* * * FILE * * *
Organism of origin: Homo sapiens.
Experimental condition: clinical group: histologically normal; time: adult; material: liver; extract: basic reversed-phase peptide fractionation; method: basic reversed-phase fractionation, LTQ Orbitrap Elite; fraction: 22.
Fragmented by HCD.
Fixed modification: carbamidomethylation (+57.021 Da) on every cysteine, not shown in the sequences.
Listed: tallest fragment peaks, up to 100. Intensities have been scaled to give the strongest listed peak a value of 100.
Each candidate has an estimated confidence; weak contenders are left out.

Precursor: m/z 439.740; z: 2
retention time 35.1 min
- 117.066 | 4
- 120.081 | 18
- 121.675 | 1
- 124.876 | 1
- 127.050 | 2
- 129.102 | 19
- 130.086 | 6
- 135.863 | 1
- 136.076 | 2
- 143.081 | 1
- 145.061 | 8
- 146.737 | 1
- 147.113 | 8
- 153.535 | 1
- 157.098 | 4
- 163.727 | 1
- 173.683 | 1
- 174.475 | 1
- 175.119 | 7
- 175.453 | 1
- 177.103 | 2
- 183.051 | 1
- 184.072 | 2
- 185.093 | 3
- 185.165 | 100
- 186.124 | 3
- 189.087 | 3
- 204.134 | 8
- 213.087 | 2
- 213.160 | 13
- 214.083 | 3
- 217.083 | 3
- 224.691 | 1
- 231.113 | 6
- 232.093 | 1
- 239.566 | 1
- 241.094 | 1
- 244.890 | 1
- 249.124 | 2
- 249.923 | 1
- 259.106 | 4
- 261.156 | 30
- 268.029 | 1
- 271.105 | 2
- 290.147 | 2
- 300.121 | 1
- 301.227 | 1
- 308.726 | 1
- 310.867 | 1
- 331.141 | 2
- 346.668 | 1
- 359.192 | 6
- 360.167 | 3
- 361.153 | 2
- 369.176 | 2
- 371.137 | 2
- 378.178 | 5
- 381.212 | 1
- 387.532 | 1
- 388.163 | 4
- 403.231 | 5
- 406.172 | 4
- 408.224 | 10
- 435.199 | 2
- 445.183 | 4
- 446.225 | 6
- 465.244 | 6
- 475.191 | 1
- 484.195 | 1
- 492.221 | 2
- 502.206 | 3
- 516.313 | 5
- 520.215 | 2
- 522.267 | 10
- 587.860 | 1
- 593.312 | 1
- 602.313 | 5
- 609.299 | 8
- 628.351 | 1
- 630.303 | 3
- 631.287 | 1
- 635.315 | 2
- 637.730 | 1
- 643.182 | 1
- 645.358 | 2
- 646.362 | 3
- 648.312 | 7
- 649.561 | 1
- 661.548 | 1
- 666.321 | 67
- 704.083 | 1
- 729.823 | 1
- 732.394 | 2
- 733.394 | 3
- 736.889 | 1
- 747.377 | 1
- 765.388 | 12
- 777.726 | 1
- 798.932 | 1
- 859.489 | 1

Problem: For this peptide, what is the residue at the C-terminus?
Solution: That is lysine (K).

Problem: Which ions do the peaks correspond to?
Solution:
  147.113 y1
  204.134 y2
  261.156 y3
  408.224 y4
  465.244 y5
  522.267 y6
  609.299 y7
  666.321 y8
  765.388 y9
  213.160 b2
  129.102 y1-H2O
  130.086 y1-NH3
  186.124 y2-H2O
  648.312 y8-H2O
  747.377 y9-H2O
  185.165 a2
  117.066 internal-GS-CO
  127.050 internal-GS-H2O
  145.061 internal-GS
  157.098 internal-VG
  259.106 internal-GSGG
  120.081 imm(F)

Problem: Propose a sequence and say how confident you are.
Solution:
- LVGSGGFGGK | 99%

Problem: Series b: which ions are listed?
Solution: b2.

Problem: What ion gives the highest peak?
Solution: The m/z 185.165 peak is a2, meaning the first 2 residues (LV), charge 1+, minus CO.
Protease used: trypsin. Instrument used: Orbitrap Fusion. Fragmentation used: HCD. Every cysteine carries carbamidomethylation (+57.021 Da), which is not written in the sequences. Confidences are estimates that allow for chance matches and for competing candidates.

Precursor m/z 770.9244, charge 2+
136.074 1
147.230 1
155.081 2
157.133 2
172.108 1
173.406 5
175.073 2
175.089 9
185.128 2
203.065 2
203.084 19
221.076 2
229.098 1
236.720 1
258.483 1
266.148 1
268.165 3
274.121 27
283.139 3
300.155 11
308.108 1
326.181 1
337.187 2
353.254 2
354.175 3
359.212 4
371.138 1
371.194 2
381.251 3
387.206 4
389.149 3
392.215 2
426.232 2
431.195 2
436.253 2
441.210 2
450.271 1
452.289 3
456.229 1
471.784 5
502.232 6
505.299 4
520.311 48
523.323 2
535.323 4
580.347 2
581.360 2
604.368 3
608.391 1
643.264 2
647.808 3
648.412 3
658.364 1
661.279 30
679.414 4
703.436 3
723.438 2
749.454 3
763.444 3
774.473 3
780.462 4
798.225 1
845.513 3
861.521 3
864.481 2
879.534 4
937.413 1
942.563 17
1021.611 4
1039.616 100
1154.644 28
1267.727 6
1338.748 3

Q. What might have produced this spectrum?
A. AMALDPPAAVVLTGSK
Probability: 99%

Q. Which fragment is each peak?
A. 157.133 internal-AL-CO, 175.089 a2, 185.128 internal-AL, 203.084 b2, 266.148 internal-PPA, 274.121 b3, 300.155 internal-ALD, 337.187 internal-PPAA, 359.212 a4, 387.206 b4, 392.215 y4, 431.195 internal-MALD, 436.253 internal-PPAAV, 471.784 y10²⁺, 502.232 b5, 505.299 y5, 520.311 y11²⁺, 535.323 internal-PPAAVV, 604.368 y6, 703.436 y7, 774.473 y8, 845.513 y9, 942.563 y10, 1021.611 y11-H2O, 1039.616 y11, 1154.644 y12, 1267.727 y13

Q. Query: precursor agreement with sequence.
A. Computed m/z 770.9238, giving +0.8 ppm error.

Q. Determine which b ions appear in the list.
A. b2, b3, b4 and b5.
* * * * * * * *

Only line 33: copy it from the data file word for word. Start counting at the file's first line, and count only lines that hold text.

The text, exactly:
- 185.165 | 100